Should critical race theory be taught in school? Politico reported last week that, nationwide, Republican candidates for school board are running on the pledge that they will keep critical race theory out of the schools.
If you watch Fox News, you would think this was one of the most pressing questions facing the nation, but people like Laura Ingraham, Sean Hannity and Tucker Carlson do not argue in good faith. Nor do most of those Republican Party politicians who have attacked critical race theory. But is it even being taught?
Here at NCR, my colleague Brian Fraga published a fine explainer about what critical race theory is and what it is not. The Washington Post also published an excellent explainer. One of the first things you notice is that critical race theory is not monolithic: Like critical legal theory that preceded it, as well as critical feminist theory — or for that matter, like Thomism or Marxism — different scholars mean something different when they invoke the concept.
For purposes of this essay, I set aside entirely the question that stalks every other paragraph: Is critical race theory compatible with Catholic teaching? As Vincent Rougeau, president of the College of the Holy Cross in Worcester, Massachusetts, told Gloria Purvis on her podcast, scholars should always feel free to engage controversial theories and take what they find useful from them.
When politicians get involved in debates about school curriculum, all of our alarm bells should go off.
That said, insofar as all "critical" theories in our day flow in large measure from deconstructionism, which has saturated higher education the past five decades, there is a pastoral issue. The polarization in our society has many causes but one of the difficulties in overcoming it is that our leading thinkers have been trained to deconstruct culture, not to construct it. Insofar as the construction of culture is inherently unitive, it is what our society desperately needs and is a premise for evangelization in our day. But that is all a discussion for another day.
At Fox News, of course, they lump any form of diversity training in with critical race theory and denounce it all. Both pols and pundits have shown throughout the Trump years that they are only too willing to traffic in racist dog whistles — or worse. They suggest it teaches children to "hate America." You half expect Carlson to cite the musical "1776" as an example of what he wants by way of education in American history. However, training children to be prepared to live and work in a diverse society is as essential to their formation as teaching them the three R's.
There is a method to the conservatives' madness. As Christopher Rufo, of the conservative Manhattan Institute, wrote: "We have successfully frozen their brand — 'critical race theory' — into the public conversation and are steadily driving up negative perceptions." They are not subtle about their ideological and political ambitions.
When politicians get involved in debates about school curriculum, all of our alarm bells should go off. In The New York Times, Timothy Snyder, the foremost historian of totalitarianism, warned against efforts to falsify history and turn the classroom into a forum for propaganda, drawing on Soviet (later Russian) efforts to downplay the starvation of millions of Ukrainians from famine during the forced collectivization in 1932-33. He warned that efforts in the U.S. to ban critical race theory are "Kafkaesque."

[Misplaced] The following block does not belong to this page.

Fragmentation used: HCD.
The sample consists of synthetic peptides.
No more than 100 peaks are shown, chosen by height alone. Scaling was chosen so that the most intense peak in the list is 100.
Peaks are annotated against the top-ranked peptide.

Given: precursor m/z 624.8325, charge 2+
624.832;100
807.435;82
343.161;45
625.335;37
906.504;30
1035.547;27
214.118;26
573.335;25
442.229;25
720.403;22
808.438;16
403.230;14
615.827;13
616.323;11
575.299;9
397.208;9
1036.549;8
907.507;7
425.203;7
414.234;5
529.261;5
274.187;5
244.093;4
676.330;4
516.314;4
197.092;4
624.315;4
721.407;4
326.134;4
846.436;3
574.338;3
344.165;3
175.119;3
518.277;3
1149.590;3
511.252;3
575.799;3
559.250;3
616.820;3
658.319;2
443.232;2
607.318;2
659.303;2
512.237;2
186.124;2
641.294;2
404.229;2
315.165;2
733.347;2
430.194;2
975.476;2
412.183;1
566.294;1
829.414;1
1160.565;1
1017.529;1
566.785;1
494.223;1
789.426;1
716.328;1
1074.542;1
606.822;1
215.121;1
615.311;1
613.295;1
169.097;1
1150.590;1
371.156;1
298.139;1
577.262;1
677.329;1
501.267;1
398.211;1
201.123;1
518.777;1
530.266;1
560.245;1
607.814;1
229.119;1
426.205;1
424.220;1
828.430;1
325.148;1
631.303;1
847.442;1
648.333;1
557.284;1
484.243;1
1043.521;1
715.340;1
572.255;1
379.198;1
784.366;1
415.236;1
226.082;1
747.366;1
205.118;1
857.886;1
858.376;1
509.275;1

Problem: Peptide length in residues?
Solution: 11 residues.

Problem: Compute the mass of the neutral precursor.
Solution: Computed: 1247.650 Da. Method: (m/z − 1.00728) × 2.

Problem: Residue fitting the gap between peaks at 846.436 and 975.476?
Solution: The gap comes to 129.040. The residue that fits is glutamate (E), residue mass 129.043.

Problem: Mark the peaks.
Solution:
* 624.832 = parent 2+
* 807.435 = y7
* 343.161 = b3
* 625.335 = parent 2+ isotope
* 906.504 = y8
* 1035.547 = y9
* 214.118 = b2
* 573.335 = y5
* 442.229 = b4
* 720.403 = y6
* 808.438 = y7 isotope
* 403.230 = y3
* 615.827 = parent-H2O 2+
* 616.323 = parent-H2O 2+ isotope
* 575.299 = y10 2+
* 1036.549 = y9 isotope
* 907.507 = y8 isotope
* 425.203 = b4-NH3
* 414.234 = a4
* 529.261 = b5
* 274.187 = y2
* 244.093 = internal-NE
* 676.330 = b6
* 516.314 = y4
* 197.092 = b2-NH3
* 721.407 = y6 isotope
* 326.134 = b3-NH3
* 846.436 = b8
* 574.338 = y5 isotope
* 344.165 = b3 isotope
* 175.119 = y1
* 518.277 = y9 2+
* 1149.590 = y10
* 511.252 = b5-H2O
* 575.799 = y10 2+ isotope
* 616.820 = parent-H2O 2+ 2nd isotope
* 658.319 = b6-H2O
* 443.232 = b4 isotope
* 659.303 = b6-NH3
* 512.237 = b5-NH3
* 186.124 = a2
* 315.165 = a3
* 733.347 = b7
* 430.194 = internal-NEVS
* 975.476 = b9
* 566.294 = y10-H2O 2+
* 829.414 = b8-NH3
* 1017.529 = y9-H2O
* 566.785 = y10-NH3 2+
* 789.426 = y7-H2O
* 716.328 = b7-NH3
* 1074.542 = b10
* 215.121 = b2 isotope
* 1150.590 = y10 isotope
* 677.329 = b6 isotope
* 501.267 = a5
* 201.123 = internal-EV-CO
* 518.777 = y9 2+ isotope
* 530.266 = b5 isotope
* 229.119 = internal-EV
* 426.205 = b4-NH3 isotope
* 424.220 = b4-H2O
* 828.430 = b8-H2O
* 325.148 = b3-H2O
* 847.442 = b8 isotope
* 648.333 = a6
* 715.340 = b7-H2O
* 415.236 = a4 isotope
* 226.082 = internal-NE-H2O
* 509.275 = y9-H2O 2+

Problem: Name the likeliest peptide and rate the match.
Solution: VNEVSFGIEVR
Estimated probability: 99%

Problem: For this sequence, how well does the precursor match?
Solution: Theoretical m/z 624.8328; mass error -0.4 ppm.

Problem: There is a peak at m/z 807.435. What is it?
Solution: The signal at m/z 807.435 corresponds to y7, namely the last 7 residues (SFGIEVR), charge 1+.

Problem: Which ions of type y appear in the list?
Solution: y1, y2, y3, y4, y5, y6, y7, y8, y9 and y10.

Snyder notes the especially problematic reference to students' "feelings" in some of these laws. Again, if you listen to Fox News, you know that their pundits repeatedly suggest that the objective of critical race theory is to make white students feel bad about slavery. Shouldn't we all feel bad about slavery as persons, whatever our race?
Snyder writes: "History is not therapy, and discomfort is part of growing up." I would ask Ingraham et al. if they think students should be taught Uncle Tom's Cabin, Harriet Beecher Stowe's classic abolitionist work, which certainly made me feel uncomfortable when I read it in high school. How should students feel when they read about the Holocaust or the Nanking Massacre or Hiroshima?
Sam Rocha, a professor of education philosophy who has written about critical race theory, told NCR, "Critical race theory is designed to analyze the law, so anything that's not law or policy or really close to something like a statute, it's not really an appropriate object of investigation."
So, is it a myth that critical race theory is being taught in schools? Is it like the restrictive voting laws that are built on the myth that there was widespread voter fraud in the last election?
Not really. The most prominent application of critical race theory outside of law school has been The New York Times' "The 1619 Project," a series of essays that not only aimed to promote greater awareness of the impact of slavery on American institutions but contended that the key to understanding American history was slavery — and the racism that accompanied it and that remains its legacy.
The editor-in-chief of the Times' magazine, Jake Silverstein, explained the project when it was published in 2019, saying slavery was called the country's "original sin, but it is more than that. It is the country's very origin." That is a large historical claim for a newspaperman with no training in history to make.
The Pulitzer Center has curriculum materials, some for college and others labeled "all grades," all based on "The 1619 Project." According to the center's annual report, some 3,500 classrooms have used the materials.
"The 1619 Project" was and is controversial not because some yahoos on Fox News said so, but because when it was published, serious, liberal historians like Sean Wilentz and Gordon Wood correctly made the case that it was riddled with errors.